Recognizing Rectal Cancer Symptoms

Recognizing Rectal Cancer Symptoms

Recognizing Rectal Cancer Symptoms

Rectal cancer is a malignant neoplasm that forms within 15-18 cm to the border of the anus. It occupies a leading position in morbidity and mortality. The prevalence is 4 to 6% among all malignant tumors. It is known that in economically developed countries, the most pronounced increase in morbidity is noted. Rectal cancer is also referred to as a rectal tumor or rectal carcinoma. What are the symptoms of rectal cancer, and what are the first signs of the disease? We have summed it up in this article.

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Rectal Cancer Symptoms

In the initial stages, the main signs of a malignant formation have a periodic manifestation. With the progression of the disease, the symptoms of rectum cancer intensify and become more varied. Rectal cancer is found in the very last part of the colon. Most rectal cancer starts as small, benign clumps of cells called adenomatous polyps. A polyp is a bulge on the inside of the colon. Over time, some of these polyps can develop into cancer. Polyps are often small and cause little to no symptoms of rectal cancer.

Signs of rectal cancer, which are the reason for contacting a qualified specialist:

  • The appearance of blood, mucus, or pus in the stool
  • Fecal incontinence and flatulence
  • Violation of stool (diarrhea, constipation)
  • Change in the rhythm of bowel movements
  • Frequent urge to produce stool
  • Pain during bowel movements
  • An overall bad feeling
  • Burdened heredity
Later stages of the disease are manifested by weight loss and anemia. The close location of the rectum in relation to the bladder, prostate gland in men (prostate gland issues are a symptom of rectal cancer in men), as well as the uterus and the posterior wall of the vagina in women, leads to dysfunction of these organs. An increase in the tumor is accompanied by pain in the lower back, sacrum, and coccyx. These are all rectal tumor symptoms.

The growth of the tumor into the lumen of the rectum leads to mechanical obstruction and prolapse from the anus. During this period, cancer has the ability to metastasize.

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Causes of Rectal Cancer

Cancer develops as a result of disrupted cell division. Rectal cancer usually arises from a colon polyp, which mainly occurs in people over 50 years of age. Most rectal polyps are and will remain benign, but some develop into cancer. Until now, the reasons for the development of malignant intestinal neoplasms have not been established. But there are a number of provoking factors:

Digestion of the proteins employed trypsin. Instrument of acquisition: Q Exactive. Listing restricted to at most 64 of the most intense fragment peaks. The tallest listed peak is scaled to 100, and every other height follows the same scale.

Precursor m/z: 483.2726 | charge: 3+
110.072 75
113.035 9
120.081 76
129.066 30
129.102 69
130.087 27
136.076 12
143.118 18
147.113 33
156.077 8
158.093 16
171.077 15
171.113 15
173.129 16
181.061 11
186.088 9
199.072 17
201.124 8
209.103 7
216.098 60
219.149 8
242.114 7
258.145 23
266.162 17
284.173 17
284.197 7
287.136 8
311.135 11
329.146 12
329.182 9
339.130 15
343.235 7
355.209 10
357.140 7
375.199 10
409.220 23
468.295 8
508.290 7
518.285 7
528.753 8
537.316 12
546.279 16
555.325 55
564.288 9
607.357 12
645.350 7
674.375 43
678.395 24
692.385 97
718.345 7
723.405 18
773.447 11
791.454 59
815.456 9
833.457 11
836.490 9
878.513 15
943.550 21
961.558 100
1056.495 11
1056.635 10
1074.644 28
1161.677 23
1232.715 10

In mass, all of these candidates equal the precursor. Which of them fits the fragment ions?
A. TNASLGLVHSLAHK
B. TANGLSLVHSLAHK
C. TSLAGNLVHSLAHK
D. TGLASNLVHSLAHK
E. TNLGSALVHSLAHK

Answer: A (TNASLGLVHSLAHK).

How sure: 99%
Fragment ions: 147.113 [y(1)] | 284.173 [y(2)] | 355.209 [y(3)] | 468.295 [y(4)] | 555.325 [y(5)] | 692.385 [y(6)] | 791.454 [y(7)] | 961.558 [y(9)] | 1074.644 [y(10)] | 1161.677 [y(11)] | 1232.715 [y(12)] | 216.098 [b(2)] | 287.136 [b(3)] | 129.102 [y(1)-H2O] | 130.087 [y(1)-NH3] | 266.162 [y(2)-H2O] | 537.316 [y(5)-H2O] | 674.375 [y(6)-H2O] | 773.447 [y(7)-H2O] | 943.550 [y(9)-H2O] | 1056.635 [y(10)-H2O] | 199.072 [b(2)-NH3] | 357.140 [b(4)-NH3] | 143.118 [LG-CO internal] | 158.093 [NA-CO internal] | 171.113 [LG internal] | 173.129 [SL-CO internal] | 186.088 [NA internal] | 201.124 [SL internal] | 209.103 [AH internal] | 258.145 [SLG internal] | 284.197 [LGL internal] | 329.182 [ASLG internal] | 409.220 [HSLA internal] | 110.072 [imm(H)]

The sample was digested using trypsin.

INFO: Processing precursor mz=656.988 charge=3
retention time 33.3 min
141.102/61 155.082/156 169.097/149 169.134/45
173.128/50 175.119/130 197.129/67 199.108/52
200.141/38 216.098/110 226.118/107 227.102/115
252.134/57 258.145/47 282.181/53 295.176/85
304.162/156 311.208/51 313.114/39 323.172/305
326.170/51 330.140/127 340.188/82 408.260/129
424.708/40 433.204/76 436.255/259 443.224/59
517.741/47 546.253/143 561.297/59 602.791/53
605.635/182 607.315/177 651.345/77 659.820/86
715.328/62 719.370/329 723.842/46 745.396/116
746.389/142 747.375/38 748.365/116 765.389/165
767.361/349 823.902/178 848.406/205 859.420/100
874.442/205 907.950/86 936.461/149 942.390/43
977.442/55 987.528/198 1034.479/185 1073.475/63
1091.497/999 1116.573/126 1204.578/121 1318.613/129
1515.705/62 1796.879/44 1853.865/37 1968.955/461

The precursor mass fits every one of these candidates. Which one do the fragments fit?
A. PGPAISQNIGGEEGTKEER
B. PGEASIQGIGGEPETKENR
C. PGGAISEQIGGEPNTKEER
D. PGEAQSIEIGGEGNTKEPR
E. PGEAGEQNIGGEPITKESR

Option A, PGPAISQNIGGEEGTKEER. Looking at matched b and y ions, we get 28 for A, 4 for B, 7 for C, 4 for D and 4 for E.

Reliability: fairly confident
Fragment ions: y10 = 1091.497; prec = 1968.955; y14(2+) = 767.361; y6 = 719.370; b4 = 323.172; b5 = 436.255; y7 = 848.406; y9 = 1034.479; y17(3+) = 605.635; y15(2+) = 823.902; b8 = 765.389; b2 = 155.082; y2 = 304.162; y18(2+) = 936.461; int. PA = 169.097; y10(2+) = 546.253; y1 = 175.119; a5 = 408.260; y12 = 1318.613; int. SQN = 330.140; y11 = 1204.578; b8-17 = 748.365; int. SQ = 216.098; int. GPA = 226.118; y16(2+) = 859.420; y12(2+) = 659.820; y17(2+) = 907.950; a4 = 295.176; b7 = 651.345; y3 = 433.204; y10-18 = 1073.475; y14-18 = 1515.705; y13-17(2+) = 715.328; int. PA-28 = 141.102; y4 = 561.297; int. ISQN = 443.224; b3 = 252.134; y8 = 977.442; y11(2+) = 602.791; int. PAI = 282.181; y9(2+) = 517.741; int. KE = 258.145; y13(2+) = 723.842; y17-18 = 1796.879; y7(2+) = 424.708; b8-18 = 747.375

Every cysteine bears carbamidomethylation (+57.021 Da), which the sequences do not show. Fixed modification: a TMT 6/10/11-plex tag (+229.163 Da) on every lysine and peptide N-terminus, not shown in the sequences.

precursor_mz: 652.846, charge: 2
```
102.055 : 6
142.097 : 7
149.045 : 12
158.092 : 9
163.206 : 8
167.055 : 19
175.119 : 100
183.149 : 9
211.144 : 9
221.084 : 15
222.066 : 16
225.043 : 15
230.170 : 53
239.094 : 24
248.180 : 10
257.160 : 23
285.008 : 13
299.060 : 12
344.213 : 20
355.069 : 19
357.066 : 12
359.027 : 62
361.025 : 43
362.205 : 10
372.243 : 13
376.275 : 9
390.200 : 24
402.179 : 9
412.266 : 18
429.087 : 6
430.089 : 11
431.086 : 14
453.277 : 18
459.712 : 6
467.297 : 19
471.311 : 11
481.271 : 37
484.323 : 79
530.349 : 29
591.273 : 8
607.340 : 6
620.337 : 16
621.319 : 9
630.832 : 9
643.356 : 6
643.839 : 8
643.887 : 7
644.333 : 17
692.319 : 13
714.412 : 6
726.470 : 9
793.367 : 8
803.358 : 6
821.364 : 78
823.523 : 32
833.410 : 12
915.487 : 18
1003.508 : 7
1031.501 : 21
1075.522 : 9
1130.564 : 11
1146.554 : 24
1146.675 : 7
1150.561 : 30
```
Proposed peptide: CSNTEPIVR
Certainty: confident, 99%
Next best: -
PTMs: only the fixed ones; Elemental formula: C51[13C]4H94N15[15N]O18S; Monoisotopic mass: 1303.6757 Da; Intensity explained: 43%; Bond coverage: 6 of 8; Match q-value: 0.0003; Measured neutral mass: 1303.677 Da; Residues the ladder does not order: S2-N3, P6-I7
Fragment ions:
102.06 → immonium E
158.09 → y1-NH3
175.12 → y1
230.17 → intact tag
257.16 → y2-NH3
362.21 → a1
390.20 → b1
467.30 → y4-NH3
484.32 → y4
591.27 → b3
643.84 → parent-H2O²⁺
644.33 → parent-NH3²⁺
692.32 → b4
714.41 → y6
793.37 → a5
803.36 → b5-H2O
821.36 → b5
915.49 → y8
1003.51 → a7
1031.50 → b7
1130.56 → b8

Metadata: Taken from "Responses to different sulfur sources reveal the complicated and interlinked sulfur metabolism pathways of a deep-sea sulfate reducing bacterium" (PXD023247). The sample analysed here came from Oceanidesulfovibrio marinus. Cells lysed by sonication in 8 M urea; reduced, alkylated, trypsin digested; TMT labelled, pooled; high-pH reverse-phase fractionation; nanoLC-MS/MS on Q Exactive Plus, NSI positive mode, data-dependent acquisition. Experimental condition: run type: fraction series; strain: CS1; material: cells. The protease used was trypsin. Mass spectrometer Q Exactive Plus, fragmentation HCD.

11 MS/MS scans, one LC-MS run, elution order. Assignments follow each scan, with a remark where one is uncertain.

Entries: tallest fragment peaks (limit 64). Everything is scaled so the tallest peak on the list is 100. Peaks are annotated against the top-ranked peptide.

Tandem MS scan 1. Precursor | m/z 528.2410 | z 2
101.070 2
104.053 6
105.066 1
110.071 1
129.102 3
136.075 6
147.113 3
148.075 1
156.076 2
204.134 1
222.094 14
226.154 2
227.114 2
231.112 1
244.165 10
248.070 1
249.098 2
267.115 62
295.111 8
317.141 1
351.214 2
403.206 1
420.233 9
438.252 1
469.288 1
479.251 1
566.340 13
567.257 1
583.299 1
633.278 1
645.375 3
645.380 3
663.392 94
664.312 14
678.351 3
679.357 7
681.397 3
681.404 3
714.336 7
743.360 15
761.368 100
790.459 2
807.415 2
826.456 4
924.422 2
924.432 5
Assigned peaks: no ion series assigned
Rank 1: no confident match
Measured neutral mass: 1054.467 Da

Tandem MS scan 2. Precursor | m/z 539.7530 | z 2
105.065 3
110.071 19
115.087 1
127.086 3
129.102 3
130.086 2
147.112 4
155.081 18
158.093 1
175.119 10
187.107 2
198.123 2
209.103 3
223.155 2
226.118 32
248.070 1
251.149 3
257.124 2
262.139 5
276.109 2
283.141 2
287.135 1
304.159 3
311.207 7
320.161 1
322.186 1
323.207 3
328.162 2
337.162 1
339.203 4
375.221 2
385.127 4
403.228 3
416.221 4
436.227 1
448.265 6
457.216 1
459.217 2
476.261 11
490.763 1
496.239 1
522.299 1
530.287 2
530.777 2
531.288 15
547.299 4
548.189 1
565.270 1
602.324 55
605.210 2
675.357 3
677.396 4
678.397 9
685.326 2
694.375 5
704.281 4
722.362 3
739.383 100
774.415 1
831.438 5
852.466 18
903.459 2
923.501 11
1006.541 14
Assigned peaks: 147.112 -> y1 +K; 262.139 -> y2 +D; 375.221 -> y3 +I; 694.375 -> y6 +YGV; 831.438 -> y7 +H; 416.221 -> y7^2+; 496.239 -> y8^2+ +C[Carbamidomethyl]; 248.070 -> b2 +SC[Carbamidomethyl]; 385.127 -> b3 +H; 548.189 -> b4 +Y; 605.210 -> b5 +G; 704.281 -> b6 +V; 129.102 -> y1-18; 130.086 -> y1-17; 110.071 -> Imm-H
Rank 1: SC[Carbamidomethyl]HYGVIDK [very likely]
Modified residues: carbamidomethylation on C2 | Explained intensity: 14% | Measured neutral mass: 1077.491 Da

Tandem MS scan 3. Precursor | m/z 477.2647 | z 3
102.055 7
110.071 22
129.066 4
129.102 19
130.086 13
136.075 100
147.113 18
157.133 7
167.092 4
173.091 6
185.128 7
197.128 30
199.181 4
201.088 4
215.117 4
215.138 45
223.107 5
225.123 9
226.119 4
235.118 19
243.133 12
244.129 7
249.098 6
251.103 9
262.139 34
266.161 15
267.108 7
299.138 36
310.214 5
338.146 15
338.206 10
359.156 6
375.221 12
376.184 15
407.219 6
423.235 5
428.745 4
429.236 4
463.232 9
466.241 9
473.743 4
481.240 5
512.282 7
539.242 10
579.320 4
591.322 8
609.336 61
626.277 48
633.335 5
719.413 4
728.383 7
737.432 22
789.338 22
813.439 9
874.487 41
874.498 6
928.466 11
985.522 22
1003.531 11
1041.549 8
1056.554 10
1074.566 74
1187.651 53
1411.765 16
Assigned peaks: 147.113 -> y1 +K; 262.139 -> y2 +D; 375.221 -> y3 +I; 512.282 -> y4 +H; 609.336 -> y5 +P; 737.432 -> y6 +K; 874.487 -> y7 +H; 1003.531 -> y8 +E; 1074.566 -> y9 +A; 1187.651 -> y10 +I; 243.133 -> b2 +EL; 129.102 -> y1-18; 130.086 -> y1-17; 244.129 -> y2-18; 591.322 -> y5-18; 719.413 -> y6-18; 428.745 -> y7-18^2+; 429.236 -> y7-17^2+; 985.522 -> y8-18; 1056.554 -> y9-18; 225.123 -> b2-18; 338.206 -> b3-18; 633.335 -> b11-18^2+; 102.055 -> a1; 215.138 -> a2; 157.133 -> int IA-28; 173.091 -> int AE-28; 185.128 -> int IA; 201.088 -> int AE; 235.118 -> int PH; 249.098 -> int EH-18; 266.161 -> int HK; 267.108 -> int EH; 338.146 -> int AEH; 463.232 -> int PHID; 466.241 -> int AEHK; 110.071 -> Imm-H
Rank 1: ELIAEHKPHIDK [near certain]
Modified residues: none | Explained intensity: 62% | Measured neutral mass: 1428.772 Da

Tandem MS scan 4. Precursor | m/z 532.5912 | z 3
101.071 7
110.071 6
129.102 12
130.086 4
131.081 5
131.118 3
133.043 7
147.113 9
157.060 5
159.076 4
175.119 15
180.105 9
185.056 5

• Chronic inflammatory pathologies of the colon
  • Smoking and alcohol addiction
  • Diabetes
  • Excessive consumption of red meat; the risk of colon and rectal cancer is higher with a diet low in fiber and high in fat and calories. Studies in large groups of people have revealed a link between a typical Western diet and an increased risk of colon cancer. A typical Western diet is high in fat and low in fiber. Eating a lot of red meat and processed meat is also a risk factor.
  • Increased body weight or obesity; obese people have an increased risk of colon cancer (and of dying from it) when compared to people of normal weight.
  • Age; the vast majority of people diagnosed with rectal cancer are over 50. Colorectal cancer can also occur in younger people, but this is considerably less common.
  • Inactive lifestyle; if you are not active, you are more likely to develop colon cancer. Regular exercise can reduce the risk of colon cancer.
  • Inheritance; you are more likely to develop colon cancer if you have or have had a parent, brother, sister, or child with colon cancer. If more than one family member has had colon or rectal cancer, the risk is even higher.
The use of ethyl alcohol leads to damage of the mucous membrane, which causes the development of an inflammatory process and mutation at the cellular level. Substances formed during the digestion of meat (skatole, indole) are carcinogens and, with prolonged exposure to the mucosa, contribute to epithelial metaplasia.

Rectal cancer can develop against the background of a long history of polyposis. The presence of polyps does not always provoke the appearance of a malignant formation, but in some patients, when certain factors occur, they can degenerate into cancer.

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